Reported by Jennifer Blake
According to recent statistics, only 17 per cent of film and television directors in Canada are women. Only four per cent when it comes to films with budgets over $1 million. The National Film Board of Canada aims to change that, and have full gender parity — within the next year.
Langara alumni Shannon Kaplun said she has found success as a director in documentaries. She has female colleagues doing similar work to her, and that a bigger problem is in the big budget feature films.
“It’s men hiring men,” said Kaplun. “So it’s a cycle of a lot of men in power empowering other men.”
After graduating from Langara, Kaplun studied cultural anthropology at UBC, specializing in First Nations governance and the social detriments of health.
These studies prepared her for some of her most successful works, including her recent television series Dreamcatcher Bios, which highlights the achievements of 13 globally successful Indigenous professionals, and the documentary, Michelle Thrush, about the Cree actress from Calgary. It was this documentary that she entered into WIFTV’s Vancouver International Women in Film Festival in 2014, and it won her a legacy award.
Breaking the cycle
Now Kaplun is the vice president of Women in Film and Television, created in 1989 in response to the limited opportunities for women in leadership positions within the film and television industry.
As an effort to create this outlet, WIFTV will hold its 14th annual Vancouver International Women In Film Festival March 5th to 10th.
According to the NFB website, the organization has given itself until 2019 to achieve — and sustain — full gender parity in the number of films directed by women. And to equalize the resources allocated to women’s projects. The organization says its goal is to achieve parity in “key creative positions for animated, documentary and interactive works” by 2020.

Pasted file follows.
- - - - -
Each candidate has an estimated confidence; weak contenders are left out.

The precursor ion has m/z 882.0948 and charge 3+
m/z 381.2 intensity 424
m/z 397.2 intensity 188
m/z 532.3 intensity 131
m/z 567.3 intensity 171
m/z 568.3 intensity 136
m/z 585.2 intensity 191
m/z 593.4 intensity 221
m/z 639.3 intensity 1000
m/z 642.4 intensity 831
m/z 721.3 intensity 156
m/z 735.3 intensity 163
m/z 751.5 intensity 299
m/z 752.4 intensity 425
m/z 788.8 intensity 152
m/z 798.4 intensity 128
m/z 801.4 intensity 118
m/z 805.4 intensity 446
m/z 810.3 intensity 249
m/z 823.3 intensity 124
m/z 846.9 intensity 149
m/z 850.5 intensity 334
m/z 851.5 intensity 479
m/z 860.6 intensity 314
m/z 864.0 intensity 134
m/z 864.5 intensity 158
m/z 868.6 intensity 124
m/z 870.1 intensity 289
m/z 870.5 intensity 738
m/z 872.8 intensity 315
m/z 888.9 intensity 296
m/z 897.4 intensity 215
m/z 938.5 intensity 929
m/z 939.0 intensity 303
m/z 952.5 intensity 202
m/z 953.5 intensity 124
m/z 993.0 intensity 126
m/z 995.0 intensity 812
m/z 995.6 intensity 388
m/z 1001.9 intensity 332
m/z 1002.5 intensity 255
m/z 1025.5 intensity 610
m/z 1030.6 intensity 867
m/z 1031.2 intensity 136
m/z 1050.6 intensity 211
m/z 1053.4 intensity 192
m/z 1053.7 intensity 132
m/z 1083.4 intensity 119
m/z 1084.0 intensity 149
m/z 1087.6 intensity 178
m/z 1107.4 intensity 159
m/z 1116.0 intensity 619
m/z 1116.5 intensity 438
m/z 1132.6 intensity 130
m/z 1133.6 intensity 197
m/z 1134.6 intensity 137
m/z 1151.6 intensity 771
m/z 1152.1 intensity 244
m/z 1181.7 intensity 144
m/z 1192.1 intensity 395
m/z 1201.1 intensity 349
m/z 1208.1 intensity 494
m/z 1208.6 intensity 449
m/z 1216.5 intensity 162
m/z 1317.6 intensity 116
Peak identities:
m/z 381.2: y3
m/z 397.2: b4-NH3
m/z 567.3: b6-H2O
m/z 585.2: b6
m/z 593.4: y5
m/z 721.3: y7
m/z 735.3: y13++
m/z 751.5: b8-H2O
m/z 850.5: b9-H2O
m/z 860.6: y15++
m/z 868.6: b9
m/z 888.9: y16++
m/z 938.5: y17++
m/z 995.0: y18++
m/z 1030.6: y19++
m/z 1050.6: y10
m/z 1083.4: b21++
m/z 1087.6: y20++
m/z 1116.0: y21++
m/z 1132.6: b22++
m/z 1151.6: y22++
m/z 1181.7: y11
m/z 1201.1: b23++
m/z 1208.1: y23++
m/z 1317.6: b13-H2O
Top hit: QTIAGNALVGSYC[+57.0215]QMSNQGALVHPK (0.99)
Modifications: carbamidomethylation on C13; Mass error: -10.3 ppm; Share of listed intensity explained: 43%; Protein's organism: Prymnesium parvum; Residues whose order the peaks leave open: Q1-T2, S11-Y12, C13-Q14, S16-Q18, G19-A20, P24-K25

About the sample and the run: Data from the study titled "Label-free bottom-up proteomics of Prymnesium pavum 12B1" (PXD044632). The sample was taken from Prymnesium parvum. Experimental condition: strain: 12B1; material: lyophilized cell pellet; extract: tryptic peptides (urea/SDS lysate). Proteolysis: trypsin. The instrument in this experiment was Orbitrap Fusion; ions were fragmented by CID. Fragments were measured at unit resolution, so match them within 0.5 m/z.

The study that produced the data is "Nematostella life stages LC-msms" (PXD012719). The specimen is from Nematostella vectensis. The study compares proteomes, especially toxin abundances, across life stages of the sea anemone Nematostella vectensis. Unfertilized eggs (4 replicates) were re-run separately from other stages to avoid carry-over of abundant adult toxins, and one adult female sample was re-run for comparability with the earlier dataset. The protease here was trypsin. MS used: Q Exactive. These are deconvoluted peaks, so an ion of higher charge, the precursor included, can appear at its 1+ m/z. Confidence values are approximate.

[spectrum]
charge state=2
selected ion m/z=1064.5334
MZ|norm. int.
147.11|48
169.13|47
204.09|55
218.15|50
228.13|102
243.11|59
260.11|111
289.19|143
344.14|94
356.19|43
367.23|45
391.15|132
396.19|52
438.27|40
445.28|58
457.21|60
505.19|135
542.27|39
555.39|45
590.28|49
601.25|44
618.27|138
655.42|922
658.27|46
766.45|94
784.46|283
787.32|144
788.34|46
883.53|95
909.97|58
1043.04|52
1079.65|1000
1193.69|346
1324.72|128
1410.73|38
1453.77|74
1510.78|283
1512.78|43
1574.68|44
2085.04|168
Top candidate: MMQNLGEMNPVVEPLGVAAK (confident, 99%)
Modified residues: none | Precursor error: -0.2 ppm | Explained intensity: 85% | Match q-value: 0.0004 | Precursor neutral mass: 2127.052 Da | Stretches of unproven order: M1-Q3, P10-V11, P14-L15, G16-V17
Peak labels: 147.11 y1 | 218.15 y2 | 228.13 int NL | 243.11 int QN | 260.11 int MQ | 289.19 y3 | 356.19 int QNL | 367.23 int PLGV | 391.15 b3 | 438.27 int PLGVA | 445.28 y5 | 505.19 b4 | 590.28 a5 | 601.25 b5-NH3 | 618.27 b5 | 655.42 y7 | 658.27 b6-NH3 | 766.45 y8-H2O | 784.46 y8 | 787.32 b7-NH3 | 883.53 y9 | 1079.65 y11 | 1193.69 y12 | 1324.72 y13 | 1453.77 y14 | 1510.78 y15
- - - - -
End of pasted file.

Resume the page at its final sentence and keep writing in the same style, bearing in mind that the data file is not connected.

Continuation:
“It’s coming up fast though, so people better start working hard,” Kaplun said.
The NFB says it is committed to “carving out a fully inclusive and welcoming space where women of all backgrounds can write, direct, shoot, edit and score films.”
“This isn’t intended to be a pioneering endeavour or a lofty philosophical wish. It’s a desire to catch up with reality,” according to the NFB website. “Plain and simple. And a hope that the industry at large will follow suit.”
They promise gender parity in number of films but do not mention the budget of those films, nor the gender parity of the wages paid to the women making them.
“We have to create space for women to catch up,” said Carol Whiteman, co-founder of Women In the Director’s Chair. “The higher the budget, the less we see women directors.”
Whiteman also said that male directors have had decades to develop their craft, which is why this space is so important.
Emerging Canadian director Jill Carter, who worked as a production assistant before becoming a director, said that she can’t think of any situations where she felt her gender was a challenge, but she still sees the issue in the industry.
“I’m hard-pressed to think of any examples of women who are at the stage of their career that I’m at,” said Carter. “I still think there’s lots of work to do.”
Carter said producers and showrunners for her most recent project, Vancouver-based, The Murders, were very supportive of female directors. Two women and one man were hired as directors.
The VIWFF will be held at the Vancity Theatre in Vancouver and will showcase films of many genres made by women from around the world. There will also be workshops, artist talks, pitch sessions and an awards ceremony held during the coming week.